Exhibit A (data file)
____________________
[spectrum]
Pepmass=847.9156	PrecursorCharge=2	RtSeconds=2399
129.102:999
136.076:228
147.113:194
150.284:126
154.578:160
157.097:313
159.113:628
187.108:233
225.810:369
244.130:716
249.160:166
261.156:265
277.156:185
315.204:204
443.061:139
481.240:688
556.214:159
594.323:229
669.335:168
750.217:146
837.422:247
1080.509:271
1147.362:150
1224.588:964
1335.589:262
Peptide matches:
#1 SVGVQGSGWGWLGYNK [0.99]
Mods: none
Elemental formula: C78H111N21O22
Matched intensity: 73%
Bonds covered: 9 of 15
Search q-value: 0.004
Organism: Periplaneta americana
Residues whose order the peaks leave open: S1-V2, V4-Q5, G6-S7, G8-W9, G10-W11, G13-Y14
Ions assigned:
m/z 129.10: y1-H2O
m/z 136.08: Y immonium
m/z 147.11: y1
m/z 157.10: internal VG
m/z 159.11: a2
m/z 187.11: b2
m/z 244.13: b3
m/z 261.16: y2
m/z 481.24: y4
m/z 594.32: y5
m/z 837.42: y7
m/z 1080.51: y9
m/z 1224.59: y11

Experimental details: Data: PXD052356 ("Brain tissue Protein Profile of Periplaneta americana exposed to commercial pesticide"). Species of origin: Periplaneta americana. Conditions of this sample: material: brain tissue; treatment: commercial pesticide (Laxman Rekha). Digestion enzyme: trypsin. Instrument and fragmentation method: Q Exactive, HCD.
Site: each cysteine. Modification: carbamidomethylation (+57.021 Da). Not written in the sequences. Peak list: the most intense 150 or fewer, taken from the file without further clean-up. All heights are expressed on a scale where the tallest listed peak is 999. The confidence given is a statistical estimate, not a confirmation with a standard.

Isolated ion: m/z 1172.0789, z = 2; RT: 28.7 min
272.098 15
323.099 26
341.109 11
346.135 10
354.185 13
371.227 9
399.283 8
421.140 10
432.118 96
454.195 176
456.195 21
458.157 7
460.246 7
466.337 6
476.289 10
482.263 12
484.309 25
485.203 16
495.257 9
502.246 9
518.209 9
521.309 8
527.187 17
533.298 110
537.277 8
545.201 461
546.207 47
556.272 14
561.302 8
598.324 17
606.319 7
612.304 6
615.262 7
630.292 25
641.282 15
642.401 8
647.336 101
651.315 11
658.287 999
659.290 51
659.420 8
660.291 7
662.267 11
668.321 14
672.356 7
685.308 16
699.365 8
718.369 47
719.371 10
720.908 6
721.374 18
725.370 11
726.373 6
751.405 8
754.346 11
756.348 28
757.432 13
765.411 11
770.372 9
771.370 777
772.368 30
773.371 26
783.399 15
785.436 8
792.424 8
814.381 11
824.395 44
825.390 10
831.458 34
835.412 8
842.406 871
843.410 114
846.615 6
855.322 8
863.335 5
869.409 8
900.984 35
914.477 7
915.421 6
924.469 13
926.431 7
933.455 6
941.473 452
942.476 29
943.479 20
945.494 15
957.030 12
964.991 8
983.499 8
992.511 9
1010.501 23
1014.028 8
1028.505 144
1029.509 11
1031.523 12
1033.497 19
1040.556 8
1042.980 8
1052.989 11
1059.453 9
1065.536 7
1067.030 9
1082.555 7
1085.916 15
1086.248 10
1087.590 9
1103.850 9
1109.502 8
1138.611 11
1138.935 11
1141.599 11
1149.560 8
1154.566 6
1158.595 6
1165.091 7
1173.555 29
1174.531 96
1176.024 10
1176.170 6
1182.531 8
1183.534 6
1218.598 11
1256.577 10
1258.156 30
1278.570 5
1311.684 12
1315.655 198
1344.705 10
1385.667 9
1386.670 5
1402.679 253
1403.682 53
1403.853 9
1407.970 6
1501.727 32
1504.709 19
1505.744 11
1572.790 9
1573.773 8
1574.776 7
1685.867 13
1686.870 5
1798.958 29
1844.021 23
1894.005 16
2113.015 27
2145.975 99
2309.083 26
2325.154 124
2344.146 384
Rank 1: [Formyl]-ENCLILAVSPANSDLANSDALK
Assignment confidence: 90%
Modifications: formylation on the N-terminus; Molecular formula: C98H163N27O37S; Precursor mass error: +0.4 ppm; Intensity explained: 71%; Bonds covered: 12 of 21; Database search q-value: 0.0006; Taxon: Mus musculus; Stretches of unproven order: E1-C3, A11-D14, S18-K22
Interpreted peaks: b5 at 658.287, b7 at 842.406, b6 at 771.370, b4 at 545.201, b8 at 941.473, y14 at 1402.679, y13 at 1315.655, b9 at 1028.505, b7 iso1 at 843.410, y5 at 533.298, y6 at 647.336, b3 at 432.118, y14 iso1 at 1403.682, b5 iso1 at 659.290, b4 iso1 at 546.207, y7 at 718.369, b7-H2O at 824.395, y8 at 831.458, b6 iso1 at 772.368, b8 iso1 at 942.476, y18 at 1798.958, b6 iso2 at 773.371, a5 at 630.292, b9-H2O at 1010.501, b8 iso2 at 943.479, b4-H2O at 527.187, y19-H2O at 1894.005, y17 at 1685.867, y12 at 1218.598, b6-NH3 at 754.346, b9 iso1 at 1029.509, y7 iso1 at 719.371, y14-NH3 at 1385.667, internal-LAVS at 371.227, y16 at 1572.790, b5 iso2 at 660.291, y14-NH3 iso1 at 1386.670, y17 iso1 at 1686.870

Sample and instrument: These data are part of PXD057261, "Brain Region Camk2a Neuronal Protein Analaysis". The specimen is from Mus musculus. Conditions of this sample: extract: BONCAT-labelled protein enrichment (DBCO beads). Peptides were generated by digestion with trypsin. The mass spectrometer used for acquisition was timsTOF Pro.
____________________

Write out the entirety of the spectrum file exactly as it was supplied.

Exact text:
[spectrum]
Pepmass=847.9156	PrecursorCharge=2	RtSeconds=2399
129.102:999
136.076:228
147.113:194
150.284:126
154.578:160
157.097:313
159.113:628
187.108:233
225.810:369
244.130:716
249.160:166
261.156:265
277.156:185
315.204:204
443.061:139
481.240:688
556.214:159
594.323:229
669.335:168
750.217:146
837.422:247
1080.509:271
1147.362:150
1224.588:964
1335.589:262
Peptide matches:
#1 SVGVQGSGWGWLGYNK [0.99]
Mods: none
Elemental formula: C78H111N21O22
Matched intensity: 73%
Bonds covered: 9 of 15
Search q-value: 0.004
Organism: Periplaneta americana
Residues whose order the peaks leave open: S1-V2, V4-Q5, G6-S7, G8-W9, G10-W11, G13-Y14
Ions assigned:
m/z 129.10: y1-H2O
m/z 136.08: Y immonium
m/z 147.11: y1
m/z 157.10: internal VG
m/z 159.11: a2
m/z 187.11: b2
m/z 244.13: b3
m/z 261.16: y2
m/z 481.24: y4
m/z 594.32: y5
m/z 837.42: y7
m/z 1080.51: y9
m/z 1224.59: y11

Experimental details: Data: PXD052356 ("Brain tissue Protein Profile of Periplaneta americana exposed to commercial pesticide"). Species of origin: Periplaneta americana. Conditions of this sample: material: brain tissue; treatment: commercial pesticide (Laxman Rekha). Digestion enzyme: trypsin. Instrument and fragmentation method: Q Exactive, HCD.
Site: each cysteine. Modification: carbamidomethylation (+57.021 Da). Not written in the sequences. Peak list: the most intense 150 or fewer, taken from the file without further clean-up. All heights are expressed on a scale where the tallest listed peak is 999. The confidence given is a statistical estimate, not a confirmation with a standard.

Isolated ion: m/z 1172.0789, z = 2; RT: 28.7 min
272.098 15
323.099 26
341.109 11
346.135 10
354.185 13
371.227 9
399.283 8
421.140 10
432.118 96
454.195 176
456.195 21
458.157 7
460.246 7
466.337 6
476.289 10
482.263 12
484.309 25
485.203 16
495.257 9
502.246 9
518.209 9
521.309 8
527.187 17
533.298 110
537.277 8
545.201 461
546.207 47
556.272 14
561.302 8
598.324 17
606.319 7
612.304 6
615.262 7
630.292 25
641.282 15
642.401 8
647.336 101
651.315 11
658.287 999
659.290 51
659.420 8
660.291 7
662.267 11
668.321 14
672.356 7
685.308 16
699.365 8
718.369 47
719.371 10
720.908 6
721.374 18
725.370 11
726.373 6
751.405 8
754.346 11
756.348 28
757.432 13
765.411 11
770.372 9
771.370 777
772.368 30
773.371 26
783.399 15
785.436 8
792.424 8
814.381 11
824.395 44
825.390 10
831.458 34
835.412 8
842.406 871
843.410 114
846.615 6
855.322 8
863.335 5
869.409 8
900.984 35
914.477 7
915.421 6
924.469 13
926.431 7
933.455 6
941.473 452
942.476 29
943.479 20
945.494 15
957.030 12
964.991 8
983.499 8
992.511 9
1010.501 23
1014.028 8
1028.505 144
1029.509 11
1031.523 12
1033.497 19
1040.556 8
1042.980 8
1052.989 11
1059.453 9
1065.536 7
1067.030 9
1082.555 7
1085.916 15
1086.248 10
1087.590 9
1103.850 9
1109.502 8
1138.611 11
1138.935 11
1141.599 11
1149.560 8
1154.566 6
1158.595 6
1165.091 7
1173.555 29
1174.531 96
1176.024 10
1176.170 6
1182.531 8
1183.534 6
1218.598 11
1256.577 10
1258.156 30
1278.570 5
1311.684 12
1315.655 198
1344.705 10
1385.667 9
1386.670 5
1402.679 253
1403.682 53
1403.853 9
1407.970 6
1501.727 32
1504.709 19
1505.744 11
1572.790 9
1573.773 8
1574.776 7
1685.867 13
1686.870 5
1798.958 29
1844.021 23
1894.005 16
2113.015 27
2145.975 99
2309.083 26
2325.154 124
2344.146 384
Rank 1: [Formyl]-ENCLILAVSPANSDLANSDALK
Assignment confidence: 90%
Modifications: formylation on the N-terminus; Molecular formula: C98H163N27O37S; Precursor mass error: +0.4 ppm; Intensity explained: 71%; Bonds covered: 12 of 21; Database search q-value: 0.0006; Taxon: Mus musculus; Stretches of unproven order: E1-C3, A11-D14, S18-K22
Interpreted peaks: b5 at 658.287, b7 at 842.406, b6 at 771.370, b4 at 545.201, b8 at 941.473, y14 at 1402.679, y13 at 1315.655, b9 at 1028.505, b7 iso1 at 843.410, y5 at 533.298, y6 at 647.336, b3 at 432.118, y14 iso1 at 1403.682, b5 iso1 at 659.290, b4 iso1 at 546.207, y7 at 718.369, b7-H2O at 824.395, y8 at 831.458, b6 iso1 at 772.368, b8 iso1 at 942.476, y18 at 1798.958, b6 iso2 at 773.371, a5 at 630.292, b9-H2O at 1010.501, b8 iso2 at 943.479, b4-H2O at 527.187, y19-H2O at 1894.005, y17 at 1685.867, y12 at 1218.598, b6-NH3 at 754.346, b9 iso1 at 1029.509, y7 iso1 at 719.371, y14-NH3 at 1385.667, internal-LAVS at 371.227, y16 at 1572.790, b5 iso2 at 660.291, y14-NH3 iso1 at 1386.670, y17 iso1 at 1686.870

Sample and instrument: These data are part of PXD057261, "Brain Region Camk2a Neuronal Protein Analaysis". The specimen is from Mus musculus. Conditions of this sample: extract: BONCAT-labelled protein enrichment (DBCO beads). Peptides were generated by digestion with trypsin. The mass spectrometer used for acquisition was timsTOF Pro.